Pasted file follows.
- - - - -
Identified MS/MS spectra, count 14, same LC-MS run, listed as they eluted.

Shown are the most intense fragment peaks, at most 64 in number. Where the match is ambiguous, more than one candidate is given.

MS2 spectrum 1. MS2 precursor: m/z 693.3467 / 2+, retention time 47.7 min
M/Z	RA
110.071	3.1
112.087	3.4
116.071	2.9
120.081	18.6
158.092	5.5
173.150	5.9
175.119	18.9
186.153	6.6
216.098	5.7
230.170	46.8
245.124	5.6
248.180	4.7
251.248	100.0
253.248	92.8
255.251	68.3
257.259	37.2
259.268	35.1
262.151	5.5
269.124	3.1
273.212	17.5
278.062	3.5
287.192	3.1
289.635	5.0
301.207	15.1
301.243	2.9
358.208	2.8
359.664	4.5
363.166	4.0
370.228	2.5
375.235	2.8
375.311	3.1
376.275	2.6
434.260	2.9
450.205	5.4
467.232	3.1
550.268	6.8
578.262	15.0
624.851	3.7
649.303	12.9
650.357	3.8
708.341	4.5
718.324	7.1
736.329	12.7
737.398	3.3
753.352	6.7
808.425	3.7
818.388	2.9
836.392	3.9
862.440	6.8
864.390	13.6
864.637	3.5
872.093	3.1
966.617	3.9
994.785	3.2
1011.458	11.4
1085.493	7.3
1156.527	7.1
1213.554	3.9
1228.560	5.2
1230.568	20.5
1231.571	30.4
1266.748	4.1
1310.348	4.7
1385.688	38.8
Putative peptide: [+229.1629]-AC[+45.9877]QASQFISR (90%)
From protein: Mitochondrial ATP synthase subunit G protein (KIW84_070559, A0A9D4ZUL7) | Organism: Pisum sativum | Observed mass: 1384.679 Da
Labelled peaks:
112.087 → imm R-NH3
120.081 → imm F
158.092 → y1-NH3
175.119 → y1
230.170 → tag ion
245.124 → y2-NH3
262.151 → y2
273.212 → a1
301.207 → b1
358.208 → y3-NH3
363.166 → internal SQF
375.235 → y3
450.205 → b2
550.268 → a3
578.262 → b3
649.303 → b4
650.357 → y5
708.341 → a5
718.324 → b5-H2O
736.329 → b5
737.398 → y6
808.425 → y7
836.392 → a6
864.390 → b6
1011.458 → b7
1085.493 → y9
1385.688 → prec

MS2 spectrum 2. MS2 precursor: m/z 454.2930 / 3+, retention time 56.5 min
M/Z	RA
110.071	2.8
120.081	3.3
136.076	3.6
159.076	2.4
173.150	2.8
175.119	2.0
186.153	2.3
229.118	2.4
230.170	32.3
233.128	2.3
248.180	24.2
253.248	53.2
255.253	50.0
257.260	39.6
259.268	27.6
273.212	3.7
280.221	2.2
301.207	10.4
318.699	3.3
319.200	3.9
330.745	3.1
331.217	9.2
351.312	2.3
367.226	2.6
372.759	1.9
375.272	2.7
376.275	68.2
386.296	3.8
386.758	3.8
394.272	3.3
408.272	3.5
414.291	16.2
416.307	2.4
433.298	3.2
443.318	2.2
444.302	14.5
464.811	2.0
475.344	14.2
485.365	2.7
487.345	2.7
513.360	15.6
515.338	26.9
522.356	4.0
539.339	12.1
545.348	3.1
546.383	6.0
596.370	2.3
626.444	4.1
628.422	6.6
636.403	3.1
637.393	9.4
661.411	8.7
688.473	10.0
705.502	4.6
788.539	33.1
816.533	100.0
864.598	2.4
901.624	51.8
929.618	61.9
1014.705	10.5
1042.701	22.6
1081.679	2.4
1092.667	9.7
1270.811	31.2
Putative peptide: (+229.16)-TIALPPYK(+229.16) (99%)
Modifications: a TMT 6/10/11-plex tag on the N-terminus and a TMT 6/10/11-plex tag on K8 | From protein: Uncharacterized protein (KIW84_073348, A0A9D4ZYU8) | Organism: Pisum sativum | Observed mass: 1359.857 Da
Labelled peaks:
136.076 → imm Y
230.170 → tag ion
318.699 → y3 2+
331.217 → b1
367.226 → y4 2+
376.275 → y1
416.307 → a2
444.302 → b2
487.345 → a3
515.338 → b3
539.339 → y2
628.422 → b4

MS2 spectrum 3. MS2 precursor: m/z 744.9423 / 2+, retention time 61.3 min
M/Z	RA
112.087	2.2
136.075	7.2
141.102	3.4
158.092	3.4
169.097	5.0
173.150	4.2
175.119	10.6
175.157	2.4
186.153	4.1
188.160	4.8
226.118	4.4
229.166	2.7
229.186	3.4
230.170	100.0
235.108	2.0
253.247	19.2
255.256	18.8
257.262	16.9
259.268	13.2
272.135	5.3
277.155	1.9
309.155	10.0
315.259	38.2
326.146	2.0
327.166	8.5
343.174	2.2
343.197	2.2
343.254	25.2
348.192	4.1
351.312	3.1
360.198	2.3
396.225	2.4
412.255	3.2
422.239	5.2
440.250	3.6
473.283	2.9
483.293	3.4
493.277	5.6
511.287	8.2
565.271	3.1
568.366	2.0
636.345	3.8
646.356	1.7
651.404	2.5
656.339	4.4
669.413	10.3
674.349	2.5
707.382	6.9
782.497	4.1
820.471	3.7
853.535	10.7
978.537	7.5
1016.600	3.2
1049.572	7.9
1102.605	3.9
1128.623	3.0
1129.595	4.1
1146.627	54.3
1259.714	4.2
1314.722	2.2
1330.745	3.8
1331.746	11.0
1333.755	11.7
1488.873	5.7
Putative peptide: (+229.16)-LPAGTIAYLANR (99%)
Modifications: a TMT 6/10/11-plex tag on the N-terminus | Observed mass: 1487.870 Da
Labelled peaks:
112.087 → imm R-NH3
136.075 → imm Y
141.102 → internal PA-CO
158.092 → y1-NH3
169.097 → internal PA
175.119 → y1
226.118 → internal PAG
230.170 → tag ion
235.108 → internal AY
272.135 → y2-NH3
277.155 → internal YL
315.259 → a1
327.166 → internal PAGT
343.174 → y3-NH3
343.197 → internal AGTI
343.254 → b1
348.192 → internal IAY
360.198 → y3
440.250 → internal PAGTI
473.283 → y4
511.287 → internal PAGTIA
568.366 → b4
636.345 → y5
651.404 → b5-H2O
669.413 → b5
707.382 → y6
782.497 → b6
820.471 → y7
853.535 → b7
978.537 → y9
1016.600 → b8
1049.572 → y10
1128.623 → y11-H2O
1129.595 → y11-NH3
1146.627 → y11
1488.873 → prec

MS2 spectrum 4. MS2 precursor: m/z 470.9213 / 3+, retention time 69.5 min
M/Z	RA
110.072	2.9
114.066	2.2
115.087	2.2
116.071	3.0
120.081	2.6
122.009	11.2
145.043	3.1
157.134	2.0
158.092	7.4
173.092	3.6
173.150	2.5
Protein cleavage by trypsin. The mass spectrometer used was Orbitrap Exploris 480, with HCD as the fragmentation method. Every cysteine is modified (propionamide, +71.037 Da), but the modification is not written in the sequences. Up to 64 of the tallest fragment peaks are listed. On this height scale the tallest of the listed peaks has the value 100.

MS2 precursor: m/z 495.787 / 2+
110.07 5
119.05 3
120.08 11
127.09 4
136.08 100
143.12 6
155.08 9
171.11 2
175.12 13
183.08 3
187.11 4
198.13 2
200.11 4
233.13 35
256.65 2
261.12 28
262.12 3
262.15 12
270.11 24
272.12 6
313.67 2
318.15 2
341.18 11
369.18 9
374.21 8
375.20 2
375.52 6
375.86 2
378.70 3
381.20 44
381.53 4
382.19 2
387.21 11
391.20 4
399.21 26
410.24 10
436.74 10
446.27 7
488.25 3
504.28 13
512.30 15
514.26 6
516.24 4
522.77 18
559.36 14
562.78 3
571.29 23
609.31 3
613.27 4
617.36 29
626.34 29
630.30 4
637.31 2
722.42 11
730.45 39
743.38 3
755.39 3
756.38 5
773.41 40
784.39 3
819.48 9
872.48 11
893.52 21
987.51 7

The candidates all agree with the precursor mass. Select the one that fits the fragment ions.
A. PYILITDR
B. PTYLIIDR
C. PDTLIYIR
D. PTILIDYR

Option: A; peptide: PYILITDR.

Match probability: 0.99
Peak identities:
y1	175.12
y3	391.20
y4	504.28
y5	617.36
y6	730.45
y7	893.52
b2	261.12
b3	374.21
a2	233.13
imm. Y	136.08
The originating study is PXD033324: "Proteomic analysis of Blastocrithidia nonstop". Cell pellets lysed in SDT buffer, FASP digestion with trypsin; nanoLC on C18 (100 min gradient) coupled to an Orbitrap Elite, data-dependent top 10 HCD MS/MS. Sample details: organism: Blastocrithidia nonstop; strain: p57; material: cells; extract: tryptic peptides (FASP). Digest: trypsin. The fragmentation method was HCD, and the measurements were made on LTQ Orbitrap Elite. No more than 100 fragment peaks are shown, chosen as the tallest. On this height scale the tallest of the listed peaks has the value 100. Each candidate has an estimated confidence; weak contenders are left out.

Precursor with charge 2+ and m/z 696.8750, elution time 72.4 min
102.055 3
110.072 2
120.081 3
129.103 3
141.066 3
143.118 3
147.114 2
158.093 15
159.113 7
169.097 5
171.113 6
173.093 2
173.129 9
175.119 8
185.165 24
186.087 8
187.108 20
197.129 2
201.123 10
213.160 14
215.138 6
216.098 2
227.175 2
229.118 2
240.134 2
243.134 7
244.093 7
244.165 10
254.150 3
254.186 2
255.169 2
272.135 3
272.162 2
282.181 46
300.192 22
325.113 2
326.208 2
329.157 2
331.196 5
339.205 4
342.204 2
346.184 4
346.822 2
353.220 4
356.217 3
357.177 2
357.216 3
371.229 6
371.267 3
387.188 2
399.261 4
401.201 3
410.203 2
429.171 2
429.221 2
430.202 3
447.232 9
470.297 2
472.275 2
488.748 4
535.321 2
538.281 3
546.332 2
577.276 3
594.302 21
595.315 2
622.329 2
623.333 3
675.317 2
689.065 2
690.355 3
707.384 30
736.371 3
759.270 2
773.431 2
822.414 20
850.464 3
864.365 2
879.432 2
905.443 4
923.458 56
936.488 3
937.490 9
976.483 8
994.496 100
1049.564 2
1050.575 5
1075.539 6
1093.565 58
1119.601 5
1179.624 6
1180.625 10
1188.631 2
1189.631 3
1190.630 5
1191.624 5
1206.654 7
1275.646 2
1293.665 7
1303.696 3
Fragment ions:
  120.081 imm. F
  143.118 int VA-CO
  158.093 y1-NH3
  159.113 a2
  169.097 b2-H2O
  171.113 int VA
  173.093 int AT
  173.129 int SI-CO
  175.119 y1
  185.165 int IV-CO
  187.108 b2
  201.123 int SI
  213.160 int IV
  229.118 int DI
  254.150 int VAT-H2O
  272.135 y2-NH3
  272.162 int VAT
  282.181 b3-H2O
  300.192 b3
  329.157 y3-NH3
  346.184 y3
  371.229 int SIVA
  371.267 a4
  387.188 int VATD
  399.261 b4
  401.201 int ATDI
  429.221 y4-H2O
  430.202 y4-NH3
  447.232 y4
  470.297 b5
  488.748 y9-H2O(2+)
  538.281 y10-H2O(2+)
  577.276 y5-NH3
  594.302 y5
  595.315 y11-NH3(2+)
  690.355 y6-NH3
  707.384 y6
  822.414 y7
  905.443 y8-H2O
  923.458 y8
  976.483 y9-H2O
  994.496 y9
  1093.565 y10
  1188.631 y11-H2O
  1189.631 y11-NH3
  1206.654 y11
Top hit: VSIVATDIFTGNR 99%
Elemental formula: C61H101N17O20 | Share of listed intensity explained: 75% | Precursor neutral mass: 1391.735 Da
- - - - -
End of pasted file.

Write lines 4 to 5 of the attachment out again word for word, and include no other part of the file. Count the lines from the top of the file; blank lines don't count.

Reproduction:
M/Z	RA
110.071	3.1